Published by Kartik Subramaniam
Changing careers and becoming a Realtor is a major step in anyone's life. As such, a real estate agent has to budget for pre- and post-licensing expenses as accurately as possible. But it isn’t only real estate agents who have to account for these sorts of expenses. Most professional service providers like accountants and attorneys are just a few of the similar models that budding real estate agents can look at as a model.
Before becoming a Realtor, prospective agents have to pay for real estate license classes in order to sit for the state examination. Real estate courses aren't free and as such you should budget the cost of real estate school into your plans.
ADHI Schools’ real estate license courses: $150-$499
In addition to the cost of the licensing courses at a state approved real estate school, there are exam and license fees to consider as well. Also, remember that this article is written and published in March of 2020. These fees can change over time. You are encouraged to check our website or call us at 888 768 5285 to ensure that you are looking at the most recent set of fees.
State examination: $60
4 year real estate license: $245
Criminal background/Livescan fee: $80
Once you complete all these pre-license costs, the broker you decide to associate with will determine the next set of costs. When shopping for a place to hang your hat in the early days of your real estate career, be sure to find out about:
⦁Desk fees, if any, that you will have to remit to the broker. These are fees that the broker charges whether or not you actually sell anything.
⦁ The commission split you have to pay to the broker. Most brokers will take some portion of the commission you pay to them from every transaction that you close.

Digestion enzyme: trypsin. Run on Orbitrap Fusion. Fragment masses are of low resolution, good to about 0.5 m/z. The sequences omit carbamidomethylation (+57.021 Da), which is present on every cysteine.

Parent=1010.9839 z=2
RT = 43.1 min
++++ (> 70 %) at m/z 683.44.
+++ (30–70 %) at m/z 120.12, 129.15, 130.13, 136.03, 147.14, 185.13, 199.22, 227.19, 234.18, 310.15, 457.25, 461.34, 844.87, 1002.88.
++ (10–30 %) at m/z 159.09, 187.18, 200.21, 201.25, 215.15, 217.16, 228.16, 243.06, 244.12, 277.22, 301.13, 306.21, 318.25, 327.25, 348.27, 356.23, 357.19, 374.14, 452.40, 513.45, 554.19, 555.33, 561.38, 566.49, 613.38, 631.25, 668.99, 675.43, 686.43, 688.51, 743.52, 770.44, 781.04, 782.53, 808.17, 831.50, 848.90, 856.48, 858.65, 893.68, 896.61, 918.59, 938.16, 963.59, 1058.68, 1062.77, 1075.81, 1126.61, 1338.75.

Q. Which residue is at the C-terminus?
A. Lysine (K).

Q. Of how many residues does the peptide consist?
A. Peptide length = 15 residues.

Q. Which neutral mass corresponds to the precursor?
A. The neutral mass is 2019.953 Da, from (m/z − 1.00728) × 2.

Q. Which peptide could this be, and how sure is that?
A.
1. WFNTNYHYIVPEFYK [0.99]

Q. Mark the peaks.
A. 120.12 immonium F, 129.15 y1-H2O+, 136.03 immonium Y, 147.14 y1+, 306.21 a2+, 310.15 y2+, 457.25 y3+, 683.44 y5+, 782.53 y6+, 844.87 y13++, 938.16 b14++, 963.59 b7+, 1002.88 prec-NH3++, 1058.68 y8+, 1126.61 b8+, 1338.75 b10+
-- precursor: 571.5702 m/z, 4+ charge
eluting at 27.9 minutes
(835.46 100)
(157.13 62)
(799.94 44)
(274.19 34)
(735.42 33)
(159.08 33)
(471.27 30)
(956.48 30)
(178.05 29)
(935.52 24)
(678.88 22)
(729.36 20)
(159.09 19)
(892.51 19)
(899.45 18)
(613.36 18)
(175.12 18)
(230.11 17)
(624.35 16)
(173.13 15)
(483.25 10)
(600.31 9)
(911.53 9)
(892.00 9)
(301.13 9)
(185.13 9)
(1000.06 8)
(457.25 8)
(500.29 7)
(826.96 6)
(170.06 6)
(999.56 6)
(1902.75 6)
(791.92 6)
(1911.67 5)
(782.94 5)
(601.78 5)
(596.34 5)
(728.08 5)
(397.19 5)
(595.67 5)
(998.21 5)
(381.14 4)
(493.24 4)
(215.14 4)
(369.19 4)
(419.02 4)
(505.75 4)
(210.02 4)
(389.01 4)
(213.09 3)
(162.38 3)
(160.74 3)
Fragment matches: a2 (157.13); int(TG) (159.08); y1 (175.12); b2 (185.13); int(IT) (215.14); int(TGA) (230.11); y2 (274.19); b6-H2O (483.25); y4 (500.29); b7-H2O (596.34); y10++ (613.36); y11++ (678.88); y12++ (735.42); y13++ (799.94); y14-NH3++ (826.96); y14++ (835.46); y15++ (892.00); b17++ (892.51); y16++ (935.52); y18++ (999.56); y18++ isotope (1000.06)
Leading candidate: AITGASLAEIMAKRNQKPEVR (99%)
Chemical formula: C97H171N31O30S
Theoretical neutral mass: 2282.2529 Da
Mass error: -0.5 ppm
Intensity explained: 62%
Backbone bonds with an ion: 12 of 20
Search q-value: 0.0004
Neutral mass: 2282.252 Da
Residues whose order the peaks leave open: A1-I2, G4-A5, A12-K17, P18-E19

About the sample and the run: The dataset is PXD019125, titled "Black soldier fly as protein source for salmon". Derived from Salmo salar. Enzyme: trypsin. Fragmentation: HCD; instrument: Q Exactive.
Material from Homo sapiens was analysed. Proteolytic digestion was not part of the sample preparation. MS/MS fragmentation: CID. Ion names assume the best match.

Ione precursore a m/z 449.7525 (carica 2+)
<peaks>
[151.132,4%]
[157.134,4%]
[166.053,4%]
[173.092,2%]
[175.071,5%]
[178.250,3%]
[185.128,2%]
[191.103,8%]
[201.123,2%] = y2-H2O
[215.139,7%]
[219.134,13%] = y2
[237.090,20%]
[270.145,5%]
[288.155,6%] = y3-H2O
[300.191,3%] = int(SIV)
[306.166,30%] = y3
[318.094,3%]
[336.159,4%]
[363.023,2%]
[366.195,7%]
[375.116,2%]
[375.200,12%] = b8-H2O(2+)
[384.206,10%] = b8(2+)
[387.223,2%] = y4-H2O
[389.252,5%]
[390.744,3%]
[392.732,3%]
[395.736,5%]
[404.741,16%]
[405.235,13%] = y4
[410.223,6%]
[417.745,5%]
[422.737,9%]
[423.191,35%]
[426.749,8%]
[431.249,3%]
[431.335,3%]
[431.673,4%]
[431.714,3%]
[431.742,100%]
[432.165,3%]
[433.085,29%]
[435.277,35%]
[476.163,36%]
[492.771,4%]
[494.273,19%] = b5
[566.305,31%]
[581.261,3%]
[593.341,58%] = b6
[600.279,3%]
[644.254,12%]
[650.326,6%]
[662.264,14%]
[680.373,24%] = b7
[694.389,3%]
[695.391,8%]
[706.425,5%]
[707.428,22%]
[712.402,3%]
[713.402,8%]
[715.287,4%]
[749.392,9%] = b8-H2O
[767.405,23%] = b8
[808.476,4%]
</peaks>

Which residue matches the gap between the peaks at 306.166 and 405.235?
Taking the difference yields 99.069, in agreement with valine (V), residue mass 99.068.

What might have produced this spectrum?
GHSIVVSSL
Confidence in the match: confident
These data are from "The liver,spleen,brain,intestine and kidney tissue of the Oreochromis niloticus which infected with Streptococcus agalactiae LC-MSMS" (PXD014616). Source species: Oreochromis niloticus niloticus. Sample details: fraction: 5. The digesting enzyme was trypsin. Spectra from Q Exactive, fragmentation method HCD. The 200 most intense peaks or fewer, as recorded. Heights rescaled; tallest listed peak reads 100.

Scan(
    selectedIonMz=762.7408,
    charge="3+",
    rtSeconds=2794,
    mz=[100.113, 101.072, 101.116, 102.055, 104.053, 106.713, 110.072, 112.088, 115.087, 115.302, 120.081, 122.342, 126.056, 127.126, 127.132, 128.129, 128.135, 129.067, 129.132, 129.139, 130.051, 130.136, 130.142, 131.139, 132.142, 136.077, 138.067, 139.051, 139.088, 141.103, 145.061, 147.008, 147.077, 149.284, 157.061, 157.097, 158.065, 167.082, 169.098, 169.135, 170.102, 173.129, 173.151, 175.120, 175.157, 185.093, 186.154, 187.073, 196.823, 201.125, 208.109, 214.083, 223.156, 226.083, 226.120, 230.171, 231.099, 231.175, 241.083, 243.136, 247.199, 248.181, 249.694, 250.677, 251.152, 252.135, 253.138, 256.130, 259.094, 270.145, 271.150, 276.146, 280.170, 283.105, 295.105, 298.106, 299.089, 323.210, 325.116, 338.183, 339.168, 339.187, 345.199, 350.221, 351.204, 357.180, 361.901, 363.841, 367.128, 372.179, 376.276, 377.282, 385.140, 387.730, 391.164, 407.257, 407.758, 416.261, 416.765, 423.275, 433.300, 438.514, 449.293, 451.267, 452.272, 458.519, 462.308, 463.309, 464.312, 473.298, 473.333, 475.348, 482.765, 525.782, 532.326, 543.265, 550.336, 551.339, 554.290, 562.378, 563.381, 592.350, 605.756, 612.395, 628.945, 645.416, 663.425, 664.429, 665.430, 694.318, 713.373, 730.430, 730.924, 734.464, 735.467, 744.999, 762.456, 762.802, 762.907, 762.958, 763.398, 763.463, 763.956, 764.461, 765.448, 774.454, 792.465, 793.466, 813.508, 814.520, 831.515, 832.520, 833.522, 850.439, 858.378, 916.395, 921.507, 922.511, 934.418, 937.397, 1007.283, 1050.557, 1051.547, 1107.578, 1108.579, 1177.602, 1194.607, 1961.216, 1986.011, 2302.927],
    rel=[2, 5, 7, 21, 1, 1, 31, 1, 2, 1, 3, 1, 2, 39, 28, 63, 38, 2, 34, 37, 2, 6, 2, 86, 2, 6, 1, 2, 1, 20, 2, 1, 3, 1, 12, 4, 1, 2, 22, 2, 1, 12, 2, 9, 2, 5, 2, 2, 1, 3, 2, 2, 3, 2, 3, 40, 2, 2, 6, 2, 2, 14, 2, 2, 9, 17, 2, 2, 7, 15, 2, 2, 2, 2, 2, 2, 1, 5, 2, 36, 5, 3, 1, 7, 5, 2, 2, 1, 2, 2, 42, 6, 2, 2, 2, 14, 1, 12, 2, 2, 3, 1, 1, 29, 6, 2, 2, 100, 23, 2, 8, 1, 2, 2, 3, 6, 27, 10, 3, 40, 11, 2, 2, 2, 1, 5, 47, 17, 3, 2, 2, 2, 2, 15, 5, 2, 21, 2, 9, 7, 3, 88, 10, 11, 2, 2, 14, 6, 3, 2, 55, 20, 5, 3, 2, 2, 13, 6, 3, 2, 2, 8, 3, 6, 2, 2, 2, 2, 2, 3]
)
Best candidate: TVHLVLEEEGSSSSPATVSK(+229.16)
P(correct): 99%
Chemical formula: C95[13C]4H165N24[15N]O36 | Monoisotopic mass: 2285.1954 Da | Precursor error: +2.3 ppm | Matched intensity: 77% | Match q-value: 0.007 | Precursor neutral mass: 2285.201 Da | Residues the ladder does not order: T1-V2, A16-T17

⦁ What day-to-day expenses, if any, the brokerage will cover.
⦁How and if the brokerage will help you get leads.
All the factors listed above should play a part in your decision about which broker to choose after you get your real estate license. Remember, there's much more to your upfront expenses than real estate courses and tuition for real estate license school. Note that, like most other business professionals and entrepreneurs, you will have some expenses even before getting a license. After that, there will be other costs, only some of which should be considered "upfront" in nature. A few, like ongoing marketing expenses, continuing education costs and travel expenses should be put into the "ongoing" category since they need not be paid before you earn your first commissions.
Don’t forget that to join professional associations like the National and California Association of Realtors will also set you back over $1,000 annually in California. This will cover your access to the Multiple Listing Service, the contract generation software and an eKey that will allow you to open homes with lockboxes.
As an active real estate agent, you will also likely have ongoing marketing fees of at least $1,000 or more per year: This category includes necessary items for getting your name out there, like business cards, flyers, advertising, signs, websites and similar items.
Keep in mind that your broker might cover some of the above expenses for you. That's why it is essential that you discuss all the details of expense coverage, desk fees and commission splits with your prospective broker. Those factors will have a profound effect on what comes out of your pocket as opposed to what someone else will pay once you decide to become a Realtor.
Starting your new real estate career with eyes wide open is helpful. I wanted to write a blog post specifically about this as I know that the newer real estate licensee will likely have many of these questions.
If you haven’t taken the first step to become a real estate agent, enroll in our real estate license courses today! Call me at 888 768 5285 if we can be helpful.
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